responsible for in-sequence transfer and priority handling of messages. It belongs to
UTRAN, even though its peer entities are located in the UE and CN.
Uu and Iub RRC Protocol Architecture
Uu and Iub RRC Protocol Architecture
4.3 Transport Network Layer: Specific Layer-3 Signaling and Control Protocols
Two types of layer-3 signaling protocols are found in the transport network layer:
1. Iu, Iur: Signaling Connection Control Part (SCCP) [ITU-T Q.711–Q. 716] This
provides connectionless and connection-oriented services. On a connection-oriented
link, it separates each mobile unit and is responsible for the establishment of a
connection-oriented link for each and every one of them.
2. Iu–CS, Iur, Iub: ALCAP [ITU–T Q.2630.1, Q.2150.1, and Q.2150.2]. Layer-3
signaling is needed to set up the bearers to transmit data via the user plane. This
function is the responsibility of the ALCAP, which is applied to dynamically establish,
maintain, release, and control ATM adaptation layer (AAL)–2 connections. ALCAP also
has the ability to link the connection control to another higher layer control protocol.
This and additional capabilities were specified in ITU–T Q.2630.1. Because of the
protocol layer specified in Q.2630.1, a converter is needed to correspond with
underlying sublayers of the protocol stack. These converters are called (generically)
signaling transport converter (STC). Two converters are defined and applied in
o Iu–CS, Iur: AAL–2 STC on message transfer part (MTP) level 3 (broadband)
for Q.2140 (MTP3b) [Q.2150.1]
o Iub: AAL–2 STC on service-specific connection-oriented protocol (SSCOP)
Transport Network Layer Specific Transmission Technologies
Now that we have a circuit-switched and packet-switched domain in the CN and a growing
market for packet-switched network solutions, a new RAN must be open to both types of
traffic in the long run. That network must also transmit the Layer-3 signaling and control
information. ATM was selected as the Layer-2 technology, but higher-layer protocols used in
the transport network layer demonstrate the UMTS openness to a pure IP solution.
Iu, Iur, Iub: ATM [ITU-T I.361]
Broadband communication will play an important role with UMTS. Not only voice but also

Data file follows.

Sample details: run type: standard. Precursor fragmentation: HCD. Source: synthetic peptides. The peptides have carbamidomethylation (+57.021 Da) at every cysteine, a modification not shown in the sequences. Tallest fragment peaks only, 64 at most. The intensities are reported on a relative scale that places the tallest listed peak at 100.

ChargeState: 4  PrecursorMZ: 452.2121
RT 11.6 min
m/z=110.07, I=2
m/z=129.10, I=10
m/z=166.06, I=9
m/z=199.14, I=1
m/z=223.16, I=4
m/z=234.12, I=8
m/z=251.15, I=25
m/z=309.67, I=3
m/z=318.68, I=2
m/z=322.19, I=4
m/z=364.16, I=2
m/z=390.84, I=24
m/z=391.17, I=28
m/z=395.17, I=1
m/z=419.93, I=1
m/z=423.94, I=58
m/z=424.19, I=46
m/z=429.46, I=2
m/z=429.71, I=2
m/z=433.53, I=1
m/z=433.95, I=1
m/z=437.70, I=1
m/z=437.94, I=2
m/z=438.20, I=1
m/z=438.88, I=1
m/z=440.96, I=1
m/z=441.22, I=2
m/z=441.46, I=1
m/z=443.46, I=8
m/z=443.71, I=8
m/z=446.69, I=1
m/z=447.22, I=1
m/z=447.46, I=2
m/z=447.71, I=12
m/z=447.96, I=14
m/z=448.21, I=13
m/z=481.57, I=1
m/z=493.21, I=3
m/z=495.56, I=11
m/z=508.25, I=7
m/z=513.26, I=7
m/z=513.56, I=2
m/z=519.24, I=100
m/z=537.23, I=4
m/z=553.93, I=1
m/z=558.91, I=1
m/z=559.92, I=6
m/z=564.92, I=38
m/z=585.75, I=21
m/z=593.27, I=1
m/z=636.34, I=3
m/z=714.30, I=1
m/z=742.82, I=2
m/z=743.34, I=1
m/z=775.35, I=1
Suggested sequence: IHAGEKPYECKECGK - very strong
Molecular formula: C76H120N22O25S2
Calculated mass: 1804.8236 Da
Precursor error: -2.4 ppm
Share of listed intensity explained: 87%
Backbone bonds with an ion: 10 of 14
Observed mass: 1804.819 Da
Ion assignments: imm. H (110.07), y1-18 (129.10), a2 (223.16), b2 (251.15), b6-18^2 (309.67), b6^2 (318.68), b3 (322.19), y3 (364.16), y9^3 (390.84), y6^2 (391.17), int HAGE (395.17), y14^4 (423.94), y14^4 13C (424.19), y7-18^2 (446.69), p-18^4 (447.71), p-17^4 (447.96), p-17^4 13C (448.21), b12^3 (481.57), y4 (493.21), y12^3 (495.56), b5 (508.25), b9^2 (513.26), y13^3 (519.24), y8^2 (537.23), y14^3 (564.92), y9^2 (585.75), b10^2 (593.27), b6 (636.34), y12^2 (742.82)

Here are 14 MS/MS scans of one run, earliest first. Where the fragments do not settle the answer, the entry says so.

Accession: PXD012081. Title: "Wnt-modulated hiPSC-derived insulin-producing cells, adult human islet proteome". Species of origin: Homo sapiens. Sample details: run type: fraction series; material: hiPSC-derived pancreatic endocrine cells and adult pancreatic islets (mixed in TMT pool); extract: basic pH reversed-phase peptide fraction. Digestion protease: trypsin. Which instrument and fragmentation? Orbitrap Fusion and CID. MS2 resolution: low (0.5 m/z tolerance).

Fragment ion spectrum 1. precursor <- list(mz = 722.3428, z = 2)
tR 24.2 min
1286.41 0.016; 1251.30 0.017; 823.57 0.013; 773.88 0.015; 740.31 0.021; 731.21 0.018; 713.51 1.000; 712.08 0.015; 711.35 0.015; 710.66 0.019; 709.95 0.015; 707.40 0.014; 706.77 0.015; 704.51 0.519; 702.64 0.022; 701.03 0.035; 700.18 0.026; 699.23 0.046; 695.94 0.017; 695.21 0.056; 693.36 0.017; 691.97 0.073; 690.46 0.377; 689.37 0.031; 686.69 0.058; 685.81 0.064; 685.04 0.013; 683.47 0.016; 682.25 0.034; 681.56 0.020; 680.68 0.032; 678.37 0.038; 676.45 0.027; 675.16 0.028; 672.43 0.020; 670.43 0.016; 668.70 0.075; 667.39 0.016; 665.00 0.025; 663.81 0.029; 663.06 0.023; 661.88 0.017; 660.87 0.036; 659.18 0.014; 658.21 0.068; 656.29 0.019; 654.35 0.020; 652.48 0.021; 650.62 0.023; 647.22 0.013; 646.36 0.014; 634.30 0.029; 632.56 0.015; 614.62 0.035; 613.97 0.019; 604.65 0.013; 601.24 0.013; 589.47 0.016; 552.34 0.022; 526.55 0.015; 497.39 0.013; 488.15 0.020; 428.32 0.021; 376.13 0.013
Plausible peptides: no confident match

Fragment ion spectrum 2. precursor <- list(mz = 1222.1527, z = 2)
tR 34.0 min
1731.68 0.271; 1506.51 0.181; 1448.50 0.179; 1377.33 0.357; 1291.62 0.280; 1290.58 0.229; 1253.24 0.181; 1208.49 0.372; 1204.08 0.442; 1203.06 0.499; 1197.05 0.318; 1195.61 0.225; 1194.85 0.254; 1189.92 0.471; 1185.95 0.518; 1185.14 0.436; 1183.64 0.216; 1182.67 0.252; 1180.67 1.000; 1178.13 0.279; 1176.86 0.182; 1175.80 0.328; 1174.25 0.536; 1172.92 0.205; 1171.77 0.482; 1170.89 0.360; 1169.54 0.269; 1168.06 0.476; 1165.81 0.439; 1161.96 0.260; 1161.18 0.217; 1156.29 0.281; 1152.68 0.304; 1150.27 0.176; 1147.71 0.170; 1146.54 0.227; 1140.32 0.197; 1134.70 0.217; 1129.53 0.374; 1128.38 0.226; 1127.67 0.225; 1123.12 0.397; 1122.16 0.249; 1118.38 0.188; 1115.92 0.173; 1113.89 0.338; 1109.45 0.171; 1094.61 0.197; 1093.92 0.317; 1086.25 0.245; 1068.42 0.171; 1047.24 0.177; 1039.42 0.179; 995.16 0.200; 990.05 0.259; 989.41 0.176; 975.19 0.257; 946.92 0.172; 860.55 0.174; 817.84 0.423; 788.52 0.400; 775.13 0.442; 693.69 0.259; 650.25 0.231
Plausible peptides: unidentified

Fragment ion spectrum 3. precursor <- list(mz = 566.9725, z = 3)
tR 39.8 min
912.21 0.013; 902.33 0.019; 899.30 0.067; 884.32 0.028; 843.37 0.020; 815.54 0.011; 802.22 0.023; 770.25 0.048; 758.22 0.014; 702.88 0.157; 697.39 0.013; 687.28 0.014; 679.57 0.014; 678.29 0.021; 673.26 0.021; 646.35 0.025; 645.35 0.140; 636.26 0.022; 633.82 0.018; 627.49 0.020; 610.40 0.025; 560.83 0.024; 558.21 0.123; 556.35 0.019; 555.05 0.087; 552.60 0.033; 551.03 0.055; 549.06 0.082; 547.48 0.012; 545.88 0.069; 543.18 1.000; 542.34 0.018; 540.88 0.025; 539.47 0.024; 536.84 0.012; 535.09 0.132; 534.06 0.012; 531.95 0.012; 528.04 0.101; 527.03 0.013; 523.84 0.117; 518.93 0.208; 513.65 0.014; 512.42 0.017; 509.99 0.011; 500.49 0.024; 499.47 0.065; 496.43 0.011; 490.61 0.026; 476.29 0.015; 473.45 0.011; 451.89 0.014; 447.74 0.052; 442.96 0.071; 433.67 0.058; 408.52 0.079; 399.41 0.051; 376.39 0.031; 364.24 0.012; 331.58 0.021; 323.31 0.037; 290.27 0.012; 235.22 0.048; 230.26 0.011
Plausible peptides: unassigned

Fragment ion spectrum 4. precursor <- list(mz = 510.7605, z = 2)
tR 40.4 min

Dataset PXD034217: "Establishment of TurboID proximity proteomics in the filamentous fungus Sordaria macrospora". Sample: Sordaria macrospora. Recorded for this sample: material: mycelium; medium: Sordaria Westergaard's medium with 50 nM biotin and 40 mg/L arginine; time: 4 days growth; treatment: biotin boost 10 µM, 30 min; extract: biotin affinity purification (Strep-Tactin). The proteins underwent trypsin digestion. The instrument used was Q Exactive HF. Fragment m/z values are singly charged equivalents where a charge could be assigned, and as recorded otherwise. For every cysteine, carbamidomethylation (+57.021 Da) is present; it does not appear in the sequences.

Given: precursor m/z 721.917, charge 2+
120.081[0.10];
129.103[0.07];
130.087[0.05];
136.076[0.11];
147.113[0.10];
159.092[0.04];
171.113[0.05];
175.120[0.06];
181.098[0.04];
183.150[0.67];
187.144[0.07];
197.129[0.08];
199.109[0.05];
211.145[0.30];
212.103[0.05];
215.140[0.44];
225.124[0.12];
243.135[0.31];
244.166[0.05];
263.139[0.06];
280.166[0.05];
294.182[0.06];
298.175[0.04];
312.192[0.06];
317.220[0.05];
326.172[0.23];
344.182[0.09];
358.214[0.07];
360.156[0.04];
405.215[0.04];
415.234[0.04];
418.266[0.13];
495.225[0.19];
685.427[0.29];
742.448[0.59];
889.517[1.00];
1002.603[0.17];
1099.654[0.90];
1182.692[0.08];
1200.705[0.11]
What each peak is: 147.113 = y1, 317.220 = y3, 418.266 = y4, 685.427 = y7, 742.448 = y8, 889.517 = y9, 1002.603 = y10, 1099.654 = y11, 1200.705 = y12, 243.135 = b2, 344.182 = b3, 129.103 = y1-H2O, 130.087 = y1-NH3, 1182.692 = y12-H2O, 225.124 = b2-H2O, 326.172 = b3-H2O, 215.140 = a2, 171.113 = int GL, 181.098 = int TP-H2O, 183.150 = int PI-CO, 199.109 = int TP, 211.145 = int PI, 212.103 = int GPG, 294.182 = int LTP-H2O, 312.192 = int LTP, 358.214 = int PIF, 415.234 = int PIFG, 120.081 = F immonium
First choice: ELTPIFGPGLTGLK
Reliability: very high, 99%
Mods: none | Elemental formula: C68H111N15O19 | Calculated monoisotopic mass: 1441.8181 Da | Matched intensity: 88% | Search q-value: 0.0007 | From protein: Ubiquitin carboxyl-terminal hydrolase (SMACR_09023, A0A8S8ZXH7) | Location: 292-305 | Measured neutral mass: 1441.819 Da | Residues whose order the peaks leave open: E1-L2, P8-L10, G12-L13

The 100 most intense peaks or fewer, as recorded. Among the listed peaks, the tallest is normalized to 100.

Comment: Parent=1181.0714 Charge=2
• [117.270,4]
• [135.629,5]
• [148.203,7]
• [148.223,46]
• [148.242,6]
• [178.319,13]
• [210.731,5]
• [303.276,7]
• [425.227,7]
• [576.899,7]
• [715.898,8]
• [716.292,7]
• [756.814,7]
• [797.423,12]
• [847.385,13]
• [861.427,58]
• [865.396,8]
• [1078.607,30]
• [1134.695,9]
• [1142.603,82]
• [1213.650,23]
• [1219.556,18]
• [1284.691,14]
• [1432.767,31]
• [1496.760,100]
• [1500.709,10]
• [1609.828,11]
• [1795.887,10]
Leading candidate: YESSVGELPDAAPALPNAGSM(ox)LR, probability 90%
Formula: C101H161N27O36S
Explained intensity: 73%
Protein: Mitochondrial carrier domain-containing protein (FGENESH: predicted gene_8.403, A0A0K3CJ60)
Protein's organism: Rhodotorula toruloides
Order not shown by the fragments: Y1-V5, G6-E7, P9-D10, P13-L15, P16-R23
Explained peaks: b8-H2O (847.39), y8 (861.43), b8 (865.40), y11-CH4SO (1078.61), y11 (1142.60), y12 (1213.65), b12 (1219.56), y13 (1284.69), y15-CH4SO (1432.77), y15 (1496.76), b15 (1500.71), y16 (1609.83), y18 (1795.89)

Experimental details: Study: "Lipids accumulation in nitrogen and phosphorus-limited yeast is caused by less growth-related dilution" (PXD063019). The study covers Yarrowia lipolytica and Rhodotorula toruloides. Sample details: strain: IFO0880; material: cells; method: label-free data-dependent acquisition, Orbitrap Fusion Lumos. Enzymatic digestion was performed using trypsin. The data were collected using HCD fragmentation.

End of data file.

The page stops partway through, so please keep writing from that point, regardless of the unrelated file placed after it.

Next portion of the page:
multimedia applications such as videoconferencing, exploring the Internet, and document
sharing are anticipated. We need a data link technology that can handle both circuit-
switched and packet-switched traffic as well as isochronous and asynchronous traffic. In
UMTS (Release ’99), ATM was selected to perform this task.
An ATM network is composed of ATM nodes and links. The user data is organized and
transmitted in each link with a stream of ATM cells. AALs are defined to enable different
types of services with corresponding traffic behavior. Two of these are applied in UTRAN:
1. Iu–CS, Iur, Iub: AAL–2 [ITU-T I.363.2]—With AAL–2, isochronous connections
with variable bit rate and minimal delay in a connection-oriented mode are
supported. This layer was designed to provide real-time service with variable data
rates, such as video. Except for the Iu–PS interface, AAL–2 is always used to carry
the user data streams.
2. Iu–PS, Iur, Iub: AAL–5 [ITU-T I.363.5]—With AAL–5, isochronous connections
with variable bit rate in a connection-oriented mode are supported. This layer is used
for Internet protocol (IP) local-area network (LAN) emulation, and signaling. In
UTRAN, AAL–5 is used to carry the packet-switched user traffic in the Iu–PS-
interface and the signaling and control data throughout.
In order to carry signaling and control data, the AAL–5 has to be enhanced. Here, UTRAN
offers both a classical ATM solution and an IP–based approach:
1. Signaling AAL and MTP3b—To make signaling AAL (SAAL) available in place of the
AAL–5 service-specific convergence sublayer (SSCS), the SSCOP, which provides a
reliable data transfer service, and the service-specific coordination function (SSCF),
which acts as coordination unit, are defined.
2. Iu, Iur, Iub: SSCOP [ITU–T Q.2110]—The SSCOP is located on top of the AAL. It
is a common connection-oriented protocol that provides a reliable data transfer
between peer entities. Its capabilities include the transfer of higher-layer data with
sequence integrity, flow control, connection maintenance in case of a longer data
transfer break, error correction by protocol control information, error correction by
retransmission, error reporting to layer management, status report, and more.
Two versions of the SSCF are defined: one for signaling at the user-to-network interface
(UNI), and one for signaling at the network to node interface (NNI):
1. Iub: SSCF for at the UNI (SSCF) [ITU–T Q.2130]—The SSCF–UNI receives
Layer-3 signaling and maps it to the SSCOP and visa versa. The SSCF–UNI performs
coordination between the higher and lower layers. Within UTRAN, it is applied in Iub
with the NBAP and ALCAP on top of the SSCF–UNI.
2. Iu, Iur: SSCF at the NNI (SSCF-NNI) [ITU–T Q.2140]—The SSCF-NNI receives
the SS7 signaling of a Layer 3 and maps it to the SSCOP, and visa versa. The SSCF-